Dairy Free Calcium Sources


No Dairy? No Problem! Try These Foods Instead.

Don’t like dairy, or you shouldn’t have it? No worries. You can get your calcium elsewhere like these dairy free foods. You can find calcium in many plant-based foods, from almonds to tofu. Here is a list of some calcium-containing foods that are dairy free, with the amount of calcium you’ll find in a single serving.

Calcium rich foods:

  • Collard greens – 1 cup, boiled 357 mg calcium
  • Fortified soy milk – 1 cup 368 mg calcium
  • Black-eyed peas – 1 cup, boiled 211 mg calcium
  • Firm tofu (made with calcium sulfate) – 1/2 cup 204 mg calcium
  • Calcium-fortified orange juice – 6 oz 200 mg calcium
  • Blackstrap molasses – 1 Tbsp 172 mg calcium
  • Baked beans – 1 cup, canned 154 mg calcium
  • Kale – 1 cup, cooked 94 mg calcium
  • Chinese cabbage – 1 cup, raw 74 mg calcium
  • Oranges – 1 cup 72 mg calcium
  • Almonds – 1 oz 70 mg calcium

How to incorporate many of these foods into your diet to increase your calcium intake:

  • Cook a vegetable stir-fry and toss in diced tofu made with calcium sulfate.
  • Add steamed and minced greens like collards and kale to casseroles, soups and stews.
  • Use calcium-fortified non-dairy milk (like soy or rice milk) instead of water in recipes such as pancakes, mashed potatoes, pudding and oatmeal.
  • Stir a drizzle of blackstrap molasses into your oatmeal.
  • Use almond butter instead of peanut butter.
  • Add calcium-rich beans like black-eyed peas to soups, pasta sauces, salads and burritos.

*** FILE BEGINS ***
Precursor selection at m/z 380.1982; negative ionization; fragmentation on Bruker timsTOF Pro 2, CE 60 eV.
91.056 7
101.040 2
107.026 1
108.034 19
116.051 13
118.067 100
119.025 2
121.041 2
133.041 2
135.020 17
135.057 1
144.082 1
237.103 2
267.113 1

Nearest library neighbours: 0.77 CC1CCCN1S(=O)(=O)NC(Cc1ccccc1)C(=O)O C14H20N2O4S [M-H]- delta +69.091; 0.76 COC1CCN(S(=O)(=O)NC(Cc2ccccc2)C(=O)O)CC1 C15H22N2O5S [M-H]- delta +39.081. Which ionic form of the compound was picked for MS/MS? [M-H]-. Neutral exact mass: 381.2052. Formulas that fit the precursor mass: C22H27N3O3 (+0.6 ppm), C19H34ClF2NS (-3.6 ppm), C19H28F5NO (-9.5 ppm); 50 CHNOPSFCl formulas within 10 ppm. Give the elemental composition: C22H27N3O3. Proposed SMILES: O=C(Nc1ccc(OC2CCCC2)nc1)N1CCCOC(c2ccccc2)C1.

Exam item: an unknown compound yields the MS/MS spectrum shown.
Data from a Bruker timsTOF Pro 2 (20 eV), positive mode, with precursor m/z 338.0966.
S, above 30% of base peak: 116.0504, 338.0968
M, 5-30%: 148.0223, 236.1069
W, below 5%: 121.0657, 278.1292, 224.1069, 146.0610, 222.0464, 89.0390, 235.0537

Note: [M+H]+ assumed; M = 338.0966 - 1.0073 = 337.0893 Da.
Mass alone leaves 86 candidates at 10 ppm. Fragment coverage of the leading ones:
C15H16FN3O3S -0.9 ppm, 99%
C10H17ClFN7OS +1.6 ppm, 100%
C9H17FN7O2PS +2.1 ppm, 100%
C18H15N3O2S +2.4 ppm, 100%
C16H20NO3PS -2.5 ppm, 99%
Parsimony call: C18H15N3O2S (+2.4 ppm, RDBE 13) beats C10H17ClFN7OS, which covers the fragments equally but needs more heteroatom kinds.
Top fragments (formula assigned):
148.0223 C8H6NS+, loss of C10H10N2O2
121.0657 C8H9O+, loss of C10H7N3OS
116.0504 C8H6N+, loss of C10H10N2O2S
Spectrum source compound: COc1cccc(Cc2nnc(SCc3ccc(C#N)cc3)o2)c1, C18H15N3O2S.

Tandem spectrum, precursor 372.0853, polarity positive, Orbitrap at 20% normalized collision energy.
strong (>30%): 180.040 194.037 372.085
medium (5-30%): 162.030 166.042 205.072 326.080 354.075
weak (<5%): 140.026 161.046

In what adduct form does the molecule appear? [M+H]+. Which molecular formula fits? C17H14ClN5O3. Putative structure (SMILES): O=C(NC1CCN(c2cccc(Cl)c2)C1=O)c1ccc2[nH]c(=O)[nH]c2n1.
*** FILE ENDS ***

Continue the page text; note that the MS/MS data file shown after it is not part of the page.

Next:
• Enjoy canned baked beans as a side dish, or mix them into your favorite recipes.

If you’re not regularly eating enough of these foods to meet your calcium needs, you may want to consider a calcium supplement. After you consult your doctor to make sure this is right for you, your next step is choosing a supplement. Here are some guidelines that will help you:

  • Choose a brand you trust. Generic supplements might be a lower quality and might not be absorbed as well.
  • When comparing the potency of two different types, compare them by the amount of elemental calcium they contain, which should be listed on the label.
  • Choose one with the abbreviation “USP”, which means that the supplement has met the standards of the U.S. Pharmacopeia (USP) for quality, purity and tablet disintegration or dissolution.
  • Do not use calcium supplements made with unrefined oyster shell, bone meal or dolomite as they may also contain toxic substances like lead, mercury and arsenic.

In addition to eating the right foods or supplementing, there are a few other tips everyone should follow, whether eating dairy or not, to keep their bones strong:

  • Reduce your sodium intake. Increased sodium in the blood can cause your body to compensate by pulling more calcium from your bones to maintain balance. Cut back on your salt intake and your bones will stay strong.
  • Eat your veggies. In addition to their calcium content, many vegetables and fruits are good sources of potassium. According to the NIH, this mineral may help decrease calcium excretion in people who eat high sodium diets— particularly in postmenopausal women.
  • Don’t overdo the protein. As with sodium, the body’s reaction to excess protein can weaken bones. If you’re on a high-protein diet, be doubly sure you’re getting the recommended amount of calcium daily—at least 1,000 mg.
  • Exercise. Weight bearing exercise, like walking, step-aerobics, running, and hiking put stress on your bones, causing your body to respond by making them stronger.
  • Get ample amounts of Vitamin D. Vitamin D helps improve calcium absorption. Food and sunlight are your two sources for vitamin D. According to the Harvard School of Public Health, “for bone health, an adequate intake of vitamin D is no less important than calcium.” Food sources of vitamin D include cod liver oil, salmon, mackerel, tuna, and fortified breakfast cereals. According to the NIH, ten to fifteen minutes of sun exposure at least two times per week to the face, arms, hands, or back (without sunscreen) is usually sufficient to provide adequate vitamin D.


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